Even if I were to consider the service on Gary Lane to be invalid service on AIC, the sixty-day time period has still expired. According to AIC, it had obtained a copy of the complaint from the Chuuk State Supreme Court sometime after it received on August 30, 1994, what it took to be a default judgment and sometime before it filed its February 2, 1995 motion to set aside that default. General Court Order 1992-2 provides that a removal petition "shall be filed within sixty days after the receipt by any party, through service or otherwise, of a copy of an initial or amended pleading, motion, order or other paper from which it may first be ascertained that the case is removable." FSM GCO 1992-2, § II(B). In this case, defendant AIC received, not through service, but otherwise, a copy of an initial pleading ) the complaint ) showing that the case was removable. Proper service is not required for the sixty-day period to start running ) only receipt, which may be through service or otherwise. Michetti Pipe Stringing, Inc. v. Murphy Bros., 125 F.3d 1396, 1397-98 (11th Cir. 1997) (receipt of faxed copy of filed complaint started time for removal running even though proper service not made until two weeks later); Roe v. O'Donohue, 38 F.3d 298, 302-03 (7th Cir. 1994) (delivery of complaint to defendant although defective service under state law was receipt that started clock running for time to remove case from state court); Tech Hills II v. Phoenix Home Life Mut. Ins. Co., 5 F.3d 963, 968 (9th Cir. 1993) (complaint received on a Saturday by security guard at defendant's closed building not received by defendant until received by defendant's in-house counsel following Monday when time period for removal started to run) (cases construing 28 U.S.C. § 1446(b)2). Therefore sometime in late 1994 or early 1995 the sixty-day time period would have started running. It has long since expired.
AIC maintains that it was unable to remove the case then because it first had to have the default judgment set aside. It appears that there never was a default judgment entered only an entry of default, and even that may not have been entered until after AIC's motion to set aside was filed. At any rate, I see no obstacle to the removal of a defaulted case so long as it is within the time limit set by the General Court Order. See, e.g., Butner, 324 F.2d at 785-86 (case removed after entry of default judgment; federal trial court then denied motion to vacate default judgment; reversed on appeal, trial court ordered to vacate default judgment); Munsey v. Testworth Labs., Inc., 227 F.2d 902, 903 (6th Cir. 1955) (appeal court affirms federal trial court's setting aside default judgment entered before removal from state court). "[A]lthough the removal after the default judgment is proper [if done within time], it cannot be taken to supersede the default judgment which must be regarded as valid until set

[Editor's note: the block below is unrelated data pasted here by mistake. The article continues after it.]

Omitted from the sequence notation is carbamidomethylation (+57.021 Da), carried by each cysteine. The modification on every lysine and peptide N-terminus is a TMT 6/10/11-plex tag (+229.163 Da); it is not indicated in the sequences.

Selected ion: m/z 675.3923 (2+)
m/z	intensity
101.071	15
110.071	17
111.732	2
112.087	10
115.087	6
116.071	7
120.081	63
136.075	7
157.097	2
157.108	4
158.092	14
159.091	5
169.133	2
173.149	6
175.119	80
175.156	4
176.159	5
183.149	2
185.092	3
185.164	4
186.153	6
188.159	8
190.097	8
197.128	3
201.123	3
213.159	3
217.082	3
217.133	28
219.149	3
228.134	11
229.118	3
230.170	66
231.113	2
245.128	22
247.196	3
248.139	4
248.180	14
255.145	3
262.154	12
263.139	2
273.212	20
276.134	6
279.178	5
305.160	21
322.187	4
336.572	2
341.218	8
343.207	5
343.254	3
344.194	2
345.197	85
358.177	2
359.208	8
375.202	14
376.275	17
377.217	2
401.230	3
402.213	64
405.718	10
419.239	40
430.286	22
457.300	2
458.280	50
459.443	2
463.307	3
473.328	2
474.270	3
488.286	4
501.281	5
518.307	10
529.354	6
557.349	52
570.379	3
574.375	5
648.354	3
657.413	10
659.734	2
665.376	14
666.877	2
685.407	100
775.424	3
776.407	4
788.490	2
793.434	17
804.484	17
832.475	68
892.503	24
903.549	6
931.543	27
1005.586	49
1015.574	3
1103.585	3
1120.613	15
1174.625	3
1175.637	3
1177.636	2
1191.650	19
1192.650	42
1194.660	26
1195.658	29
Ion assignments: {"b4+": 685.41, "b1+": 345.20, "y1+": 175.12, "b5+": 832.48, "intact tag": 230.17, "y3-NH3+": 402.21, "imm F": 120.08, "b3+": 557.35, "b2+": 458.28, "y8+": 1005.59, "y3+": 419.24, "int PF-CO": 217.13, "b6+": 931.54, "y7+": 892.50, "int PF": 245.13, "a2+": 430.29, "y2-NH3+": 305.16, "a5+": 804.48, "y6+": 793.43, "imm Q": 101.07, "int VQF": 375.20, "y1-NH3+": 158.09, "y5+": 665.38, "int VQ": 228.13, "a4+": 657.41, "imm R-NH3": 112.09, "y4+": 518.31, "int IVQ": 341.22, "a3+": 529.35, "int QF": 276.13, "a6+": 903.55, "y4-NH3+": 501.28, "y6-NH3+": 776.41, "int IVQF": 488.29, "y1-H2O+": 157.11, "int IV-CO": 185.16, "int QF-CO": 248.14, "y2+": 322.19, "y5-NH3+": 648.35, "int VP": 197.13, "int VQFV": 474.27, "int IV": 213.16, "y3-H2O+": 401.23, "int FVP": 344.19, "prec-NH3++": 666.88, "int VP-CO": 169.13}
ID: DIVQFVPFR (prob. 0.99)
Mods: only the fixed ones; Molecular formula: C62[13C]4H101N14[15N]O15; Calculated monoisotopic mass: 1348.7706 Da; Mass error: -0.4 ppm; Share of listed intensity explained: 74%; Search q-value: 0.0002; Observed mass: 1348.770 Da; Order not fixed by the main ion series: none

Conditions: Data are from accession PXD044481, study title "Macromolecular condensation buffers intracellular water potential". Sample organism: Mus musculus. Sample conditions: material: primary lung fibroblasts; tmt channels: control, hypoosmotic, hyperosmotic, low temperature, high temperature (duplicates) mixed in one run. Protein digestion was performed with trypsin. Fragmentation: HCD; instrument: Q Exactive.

aside." Butner, 324 F.2d at 785. I therefore conclude that if service on Gary Lane did not constitute receipt of the complaint by AIC then AIC could have petitioned for removal within the sixty days of the date in late 1994 or early 1995 when it actually received the complaint. The case would have been removed in whatever status it was at the time and AIC could have proceeded from there to have the default vacated if one had actually been entered. It did not do so. It cannot remove the case now. It is simply too late.
Accordingly, this matter is hereby remanded to the Chuuk State Supreme Court which may proceed with this case in accordance with its rules and procedures. The clerk shall serve a certified copy of this order on the Chuuk State Supreme Court. FSM GCO 1992-2, § III(C). Porwek may submit to this court a bill of all costs and disbursements, if any, incurred by reason of the removal proceedings that, if just, the FSM Supreme Court will tax against AIC. Id.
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1. When an FSM court rule has not be construed by the FSM Supreme Court and is similar or nearly identical to a U.S. counterpart, the court may look to U.S. practice for guidance. See, e.g., Iriarte v. Etscheit, 8 FSM Intrm. 231, 235 (App. 1998) (using decisions concerning 28 U.S.C. § 1292(a)(1) to construe FSM App. R. 4(a)(1)(B)); Jano v. King, 5 FSM Intrm. 326, 329 (App. 1992) (using decisions concerning 28 U.S.C. § 1292(b) to construe FSM App. R. 5(a)). General Court 1992-2 is similar to 28 U.S.C. §§ 1446(a), (b), (d), 1447(a), (b), (c), 1448, 1449, 1450. The preamble of General Court 1992-2 and sections I, II(C), III(D) and III(E) are not similar to any U.S. Code provision.